Object orientation is about core principles like abstraction, composition, inheritance, encapsulation, polymorphism and decoupling. Several things can be said about this style of programming, like
”Division of responsibilities for an application or system into individual reusable and self-sufficient objects, each containing the data and the behavior relevant to the object.”
”An objectoriented design views a system as a series of cooperating objects, instead of a set of routines or procedural instructions.”
In general it can be said that Object Orientation should be considered when:
”You want to model your application based on real world objects and actions, or you already have suitable objects and classes that match the design and operational requirements. The object-oriented style is also suitable if you must encapsulate logic and data together in reusable components or you have complex business logic that requires abstraction and dynamic behavior.”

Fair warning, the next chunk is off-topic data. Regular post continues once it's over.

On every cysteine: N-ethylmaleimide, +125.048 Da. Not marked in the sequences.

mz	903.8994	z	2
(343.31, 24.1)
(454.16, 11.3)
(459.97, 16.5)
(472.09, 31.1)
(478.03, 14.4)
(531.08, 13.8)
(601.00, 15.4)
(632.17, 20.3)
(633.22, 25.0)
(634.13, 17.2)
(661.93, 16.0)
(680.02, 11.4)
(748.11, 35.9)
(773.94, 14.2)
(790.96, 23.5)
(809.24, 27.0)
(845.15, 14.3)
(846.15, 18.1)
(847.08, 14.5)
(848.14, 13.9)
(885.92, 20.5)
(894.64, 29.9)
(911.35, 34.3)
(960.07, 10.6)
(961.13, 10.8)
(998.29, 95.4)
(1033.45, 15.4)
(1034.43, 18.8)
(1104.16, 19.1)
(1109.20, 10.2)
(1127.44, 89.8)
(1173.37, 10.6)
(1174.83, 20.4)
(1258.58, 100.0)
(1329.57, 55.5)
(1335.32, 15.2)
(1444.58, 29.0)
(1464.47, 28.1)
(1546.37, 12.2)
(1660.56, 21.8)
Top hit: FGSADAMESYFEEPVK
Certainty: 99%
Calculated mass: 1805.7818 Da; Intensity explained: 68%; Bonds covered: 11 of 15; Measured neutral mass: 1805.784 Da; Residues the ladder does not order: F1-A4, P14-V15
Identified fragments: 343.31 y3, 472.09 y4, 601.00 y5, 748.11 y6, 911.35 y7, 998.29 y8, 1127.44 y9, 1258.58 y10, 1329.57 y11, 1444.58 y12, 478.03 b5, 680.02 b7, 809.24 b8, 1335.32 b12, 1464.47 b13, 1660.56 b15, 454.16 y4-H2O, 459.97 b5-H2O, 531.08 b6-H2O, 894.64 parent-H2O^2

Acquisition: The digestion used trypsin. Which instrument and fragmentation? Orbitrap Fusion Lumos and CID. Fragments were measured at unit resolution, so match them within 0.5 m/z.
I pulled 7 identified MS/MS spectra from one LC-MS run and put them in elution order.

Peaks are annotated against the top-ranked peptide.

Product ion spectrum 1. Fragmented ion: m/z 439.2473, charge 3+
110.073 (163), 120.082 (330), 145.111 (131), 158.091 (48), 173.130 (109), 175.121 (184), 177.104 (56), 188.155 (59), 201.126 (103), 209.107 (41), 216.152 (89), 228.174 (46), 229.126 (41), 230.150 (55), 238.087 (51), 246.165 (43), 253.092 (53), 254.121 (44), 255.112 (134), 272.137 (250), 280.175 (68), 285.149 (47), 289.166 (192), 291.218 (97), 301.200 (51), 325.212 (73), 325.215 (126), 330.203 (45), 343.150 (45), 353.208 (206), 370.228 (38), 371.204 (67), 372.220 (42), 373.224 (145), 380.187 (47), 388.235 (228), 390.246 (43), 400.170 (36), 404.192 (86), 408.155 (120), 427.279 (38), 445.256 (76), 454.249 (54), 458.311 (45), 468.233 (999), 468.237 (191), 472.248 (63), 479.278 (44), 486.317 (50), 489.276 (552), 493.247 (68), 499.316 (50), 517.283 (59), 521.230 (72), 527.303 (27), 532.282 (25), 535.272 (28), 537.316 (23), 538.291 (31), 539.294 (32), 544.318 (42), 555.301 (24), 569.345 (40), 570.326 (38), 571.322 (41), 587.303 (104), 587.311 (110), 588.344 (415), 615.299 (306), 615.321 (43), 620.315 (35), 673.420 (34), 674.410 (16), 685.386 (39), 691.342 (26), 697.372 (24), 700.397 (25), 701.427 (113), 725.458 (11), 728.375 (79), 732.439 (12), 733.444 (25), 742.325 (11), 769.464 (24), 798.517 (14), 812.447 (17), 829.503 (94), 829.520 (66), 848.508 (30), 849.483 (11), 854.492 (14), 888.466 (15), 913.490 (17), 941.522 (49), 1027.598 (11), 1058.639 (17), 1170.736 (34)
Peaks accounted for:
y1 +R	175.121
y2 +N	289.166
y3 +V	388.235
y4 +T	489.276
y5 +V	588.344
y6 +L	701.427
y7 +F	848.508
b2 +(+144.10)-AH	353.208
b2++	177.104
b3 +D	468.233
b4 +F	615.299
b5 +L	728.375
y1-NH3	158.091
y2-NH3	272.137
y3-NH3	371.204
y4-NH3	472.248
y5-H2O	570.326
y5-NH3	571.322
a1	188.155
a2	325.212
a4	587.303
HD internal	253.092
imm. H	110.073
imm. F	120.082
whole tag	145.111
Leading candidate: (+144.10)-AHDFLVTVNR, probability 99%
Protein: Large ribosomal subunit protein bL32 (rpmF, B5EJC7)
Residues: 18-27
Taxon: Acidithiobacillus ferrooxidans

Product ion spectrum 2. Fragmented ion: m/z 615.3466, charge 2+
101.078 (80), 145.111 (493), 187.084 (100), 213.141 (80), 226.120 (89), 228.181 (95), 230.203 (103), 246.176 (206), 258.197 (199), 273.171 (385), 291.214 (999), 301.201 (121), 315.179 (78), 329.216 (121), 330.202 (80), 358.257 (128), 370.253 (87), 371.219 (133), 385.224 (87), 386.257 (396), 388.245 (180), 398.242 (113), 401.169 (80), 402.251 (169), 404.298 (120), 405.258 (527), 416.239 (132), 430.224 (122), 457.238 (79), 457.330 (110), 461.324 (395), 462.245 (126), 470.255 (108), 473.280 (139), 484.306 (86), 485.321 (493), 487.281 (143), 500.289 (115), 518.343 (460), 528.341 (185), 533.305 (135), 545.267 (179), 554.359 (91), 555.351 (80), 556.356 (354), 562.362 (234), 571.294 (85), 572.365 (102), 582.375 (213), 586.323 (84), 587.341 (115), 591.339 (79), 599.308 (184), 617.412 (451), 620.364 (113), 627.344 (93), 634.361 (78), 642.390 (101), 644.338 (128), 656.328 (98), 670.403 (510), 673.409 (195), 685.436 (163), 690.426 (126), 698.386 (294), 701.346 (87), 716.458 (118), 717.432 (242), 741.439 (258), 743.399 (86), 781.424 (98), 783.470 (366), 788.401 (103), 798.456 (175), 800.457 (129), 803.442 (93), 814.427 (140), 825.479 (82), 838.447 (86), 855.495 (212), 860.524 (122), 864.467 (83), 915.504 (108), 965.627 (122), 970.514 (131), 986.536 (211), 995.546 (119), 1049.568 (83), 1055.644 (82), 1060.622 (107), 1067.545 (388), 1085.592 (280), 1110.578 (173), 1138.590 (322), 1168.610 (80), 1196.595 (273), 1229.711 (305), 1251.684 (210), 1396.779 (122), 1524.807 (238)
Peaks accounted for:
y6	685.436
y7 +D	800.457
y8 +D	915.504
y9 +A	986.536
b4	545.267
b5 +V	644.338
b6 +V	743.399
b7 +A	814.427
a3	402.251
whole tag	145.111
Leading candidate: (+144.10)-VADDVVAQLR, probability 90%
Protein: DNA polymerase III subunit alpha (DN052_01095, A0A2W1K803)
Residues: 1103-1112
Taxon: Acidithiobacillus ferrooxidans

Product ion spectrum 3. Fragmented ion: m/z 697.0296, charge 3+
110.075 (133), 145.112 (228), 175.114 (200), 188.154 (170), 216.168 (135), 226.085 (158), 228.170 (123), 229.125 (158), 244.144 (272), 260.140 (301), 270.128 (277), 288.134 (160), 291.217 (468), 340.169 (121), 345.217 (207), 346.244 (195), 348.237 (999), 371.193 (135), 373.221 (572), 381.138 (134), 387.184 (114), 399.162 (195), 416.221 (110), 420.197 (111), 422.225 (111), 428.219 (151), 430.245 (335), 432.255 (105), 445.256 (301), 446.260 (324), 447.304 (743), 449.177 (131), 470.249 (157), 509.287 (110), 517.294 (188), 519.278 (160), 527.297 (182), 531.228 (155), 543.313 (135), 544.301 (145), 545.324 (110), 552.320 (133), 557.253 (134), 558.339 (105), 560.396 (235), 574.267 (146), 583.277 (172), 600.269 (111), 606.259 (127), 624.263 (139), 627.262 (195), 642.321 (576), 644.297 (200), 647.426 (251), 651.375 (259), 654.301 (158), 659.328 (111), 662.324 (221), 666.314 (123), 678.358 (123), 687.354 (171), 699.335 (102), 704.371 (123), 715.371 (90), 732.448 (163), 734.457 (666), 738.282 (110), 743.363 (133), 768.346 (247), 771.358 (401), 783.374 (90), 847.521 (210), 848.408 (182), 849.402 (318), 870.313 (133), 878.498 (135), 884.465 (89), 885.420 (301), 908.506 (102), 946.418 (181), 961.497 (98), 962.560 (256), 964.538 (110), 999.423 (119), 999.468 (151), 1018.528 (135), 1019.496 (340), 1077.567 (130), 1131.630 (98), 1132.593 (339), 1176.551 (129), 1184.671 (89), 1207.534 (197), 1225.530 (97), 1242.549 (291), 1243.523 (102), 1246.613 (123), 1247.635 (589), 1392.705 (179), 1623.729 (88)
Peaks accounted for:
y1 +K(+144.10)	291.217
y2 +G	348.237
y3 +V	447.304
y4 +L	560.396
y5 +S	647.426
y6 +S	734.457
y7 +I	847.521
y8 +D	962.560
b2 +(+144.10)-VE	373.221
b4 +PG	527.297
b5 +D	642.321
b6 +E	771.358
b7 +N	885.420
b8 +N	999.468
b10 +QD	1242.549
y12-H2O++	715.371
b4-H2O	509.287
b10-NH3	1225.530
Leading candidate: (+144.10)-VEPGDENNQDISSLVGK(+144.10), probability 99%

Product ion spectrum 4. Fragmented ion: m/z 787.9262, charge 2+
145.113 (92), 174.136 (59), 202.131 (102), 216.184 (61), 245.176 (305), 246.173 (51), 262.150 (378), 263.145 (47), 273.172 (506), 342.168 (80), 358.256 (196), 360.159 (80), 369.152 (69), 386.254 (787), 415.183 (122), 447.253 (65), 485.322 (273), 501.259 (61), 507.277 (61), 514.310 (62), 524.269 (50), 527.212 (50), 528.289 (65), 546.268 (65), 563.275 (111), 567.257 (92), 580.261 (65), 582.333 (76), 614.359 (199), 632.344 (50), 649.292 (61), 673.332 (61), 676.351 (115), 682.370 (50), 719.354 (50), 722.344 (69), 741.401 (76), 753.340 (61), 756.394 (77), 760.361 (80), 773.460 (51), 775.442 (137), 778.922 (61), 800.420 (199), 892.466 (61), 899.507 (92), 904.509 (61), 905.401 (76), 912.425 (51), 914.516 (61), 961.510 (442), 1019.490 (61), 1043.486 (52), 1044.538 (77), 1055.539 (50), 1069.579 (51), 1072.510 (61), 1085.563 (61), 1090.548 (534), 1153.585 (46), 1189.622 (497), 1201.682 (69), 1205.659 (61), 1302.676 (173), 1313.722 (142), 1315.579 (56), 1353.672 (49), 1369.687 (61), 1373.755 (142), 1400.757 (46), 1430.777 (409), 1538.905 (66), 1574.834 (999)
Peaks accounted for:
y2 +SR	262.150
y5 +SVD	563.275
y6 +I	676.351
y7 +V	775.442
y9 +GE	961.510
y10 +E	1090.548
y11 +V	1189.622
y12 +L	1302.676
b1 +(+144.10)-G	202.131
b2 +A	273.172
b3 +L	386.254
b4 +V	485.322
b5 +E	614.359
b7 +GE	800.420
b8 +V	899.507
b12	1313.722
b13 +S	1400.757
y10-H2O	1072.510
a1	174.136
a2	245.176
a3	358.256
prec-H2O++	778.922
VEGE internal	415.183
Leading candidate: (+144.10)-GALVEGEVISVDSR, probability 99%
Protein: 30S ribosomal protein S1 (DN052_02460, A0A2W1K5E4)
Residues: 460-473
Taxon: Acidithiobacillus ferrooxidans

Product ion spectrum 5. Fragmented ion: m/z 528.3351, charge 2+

(All quotes from Microsoft Application Architecture Guide, 2nd Edition)
And you continuously work to
- find the right abstraction of the real world for your problem
- find fitting objects
- find the right place to put code
- rework the code at all times to make sure it is correct based on your current understanding
- favor low coupling
- limit duplication
- make each object work on one thing only - ensuring high cohesion
- work to have a test friendly design
- and generally try to keep your code as to-the-point as possible, all the time ensuring that adding further behavior and extending the current functionality is as painless as possible (without over engineering of course :) )
- and certainly much more than this..
How you structure your business layer certainly has a say in how well and how easily you can achieve these things.
You traditionally have four main ways of structuring this logic:
Procedurally oriented with Transaction script or Table module.
Object oriented with Active record or Domain model.
Let's take a closer look at each..
”Organizes business logic by procedures where each procedure handles a single request from the presentation.”